Edgar Allan Poe (1809-1849)

    Contributing Editor: William Goldhurst

    Classroom Issues and Strategies

    Students confuse Poe's narrator with the author, so that in stories involving drug addiction and murders, students often say "Poe this" and "Poe that" when they mean the narrator of the tale. Poe's reputation for alcohol abuse, drug abuse, poverty, and bizarre personal habits--all exaggerated--often comes up in classroom discussion and should be relegated to the irrelevant. Students ask: "Was he an alcoholic?" "Was he a drug addict?" "Was he insane?" I quickly try to divert attention from such gossip to the themes of Jacksonian America, asking them to ponder the nature and value of Poe's vision.

    I have a slide lecture, largely biographical, which always is well received. Lacking such materials, I would recommend a line-by-line reading of the major poems, with explanations as you go along. Particularly "The Raven" and "Ulalume" are understandable by this method. I would also prepare students for effects late in "Ligeia," then have them read aloud the last few pages of this tale. I always prepare the class for the Poe segment with a quick review of President Andrew Jackson's policies and what is meant by "Jacksonian Democracy." I believe this to be essential for a study of Poe.

    Major Themes, Historical Perspectives, and Personal Issues

    Stress Poe's affinities with mainstream America. He was culturally informed, rather than isolated, reclusive, and warped. I have spent years studying his ties to Jacksonian popular culture. It is unrealistic to ask all teachers to be informed to this extent; but the point should be made, and repeatedly.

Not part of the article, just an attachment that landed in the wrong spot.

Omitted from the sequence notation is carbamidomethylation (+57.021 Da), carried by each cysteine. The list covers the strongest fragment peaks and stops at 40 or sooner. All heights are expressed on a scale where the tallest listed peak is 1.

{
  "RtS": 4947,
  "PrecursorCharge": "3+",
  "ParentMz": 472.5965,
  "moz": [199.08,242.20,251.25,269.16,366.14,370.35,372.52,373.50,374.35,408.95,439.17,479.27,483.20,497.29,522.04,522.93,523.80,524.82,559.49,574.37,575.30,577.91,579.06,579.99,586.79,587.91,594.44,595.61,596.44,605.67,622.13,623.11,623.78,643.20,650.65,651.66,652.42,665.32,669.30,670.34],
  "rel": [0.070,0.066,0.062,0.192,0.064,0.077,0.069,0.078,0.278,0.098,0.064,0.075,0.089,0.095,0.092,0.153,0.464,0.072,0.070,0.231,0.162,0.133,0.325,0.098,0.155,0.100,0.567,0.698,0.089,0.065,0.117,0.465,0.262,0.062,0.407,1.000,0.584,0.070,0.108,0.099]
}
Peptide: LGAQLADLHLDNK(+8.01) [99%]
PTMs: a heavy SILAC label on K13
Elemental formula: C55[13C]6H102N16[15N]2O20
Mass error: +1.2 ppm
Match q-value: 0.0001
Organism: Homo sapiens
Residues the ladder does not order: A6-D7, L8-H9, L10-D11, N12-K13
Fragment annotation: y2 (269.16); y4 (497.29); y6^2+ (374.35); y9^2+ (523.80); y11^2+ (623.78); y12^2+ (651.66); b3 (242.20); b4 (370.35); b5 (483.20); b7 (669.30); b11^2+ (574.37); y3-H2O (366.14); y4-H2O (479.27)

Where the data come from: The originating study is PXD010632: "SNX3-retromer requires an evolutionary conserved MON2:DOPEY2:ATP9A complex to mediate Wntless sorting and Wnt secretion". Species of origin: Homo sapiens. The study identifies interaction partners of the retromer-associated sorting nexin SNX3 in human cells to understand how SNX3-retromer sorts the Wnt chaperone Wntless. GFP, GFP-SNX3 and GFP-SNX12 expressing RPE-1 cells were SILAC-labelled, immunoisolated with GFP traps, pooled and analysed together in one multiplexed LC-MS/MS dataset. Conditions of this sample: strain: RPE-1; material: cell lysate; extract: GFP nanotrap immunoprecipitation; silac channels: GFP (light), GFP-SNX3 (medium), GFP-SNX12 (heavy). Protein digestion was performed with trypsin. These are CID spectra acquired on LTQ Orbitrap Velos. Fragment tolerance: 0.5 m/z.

Significant Form, Style, or Artistic Conventions

    Poe's fictional architecture is unparalleled. Stories such as "The Purloined Letter" and "Ligeia" have definite form and symmetry. On another level, while most critics align Poe with the Gothic tradition, I emphasize his links with the sentimental writers of his time and earlier.

    The "cycle" form practiced by many painters of his time is reflected in poems such as "The Raven."

    Original Audience

    It is important to establish the fact that death literature was common in Poe's day, owing to the high mortality rate among the young and middle-class citizens. In some ways Poe participated in the "consolation" movement of this time, by which he attempted to comfort the bereaved.

    Comparisons, Contrasts, Connections

    Poe compares with James Fenimore Cooper, Washington Irving, Charles Brockden Brown, Wm. Gilmore Simms, Donald G. Mitchell--in fact, he relates in revealing ways to most of his contemporaries.

    Questions for Reading and Discussion/ Approaches to Writing

    1. I always ask students to express their concept of Poe the man and Poe the author before we begin our studies. Later, I hope they have changed their image from the stereotype to something closer to reality. I also ask the students to mention more recent figures who compare to Poe. If they say Stephen King, I argue the point. I try to introduce them to Rod Serling and Alfred Hitchcock.

    2. Explain the steps involved in the "Initiation Ritual," and then ask the students to trace the initiation pattern in Poe stories. It works out very well for all concerned.


    Editions of Poe

    The standard edition is the Collected Works of Edgar Allan Poe, edited by T. O. Mabbott et. al., 3 vols. Cambridge: Harvard University Press, 1969. Volume 1 of this edition is the best edition of Poe's poems.

    Poe's critical and aesthetic works are collected in Edgar Allan Poe: Essays and Reviews. New York: Library of America, 1984.

    Imaginary Voyages contains texts and elaborate notes for Poe's Hans Pfaall, Pym, and Julius Rodman, edited by Burton Pollin. Boston: Twayne, 1981. "Eureka" is included in the Penguin Edition of The Science Fiction of Edgar Allan Poe, edited by Harold Beaver.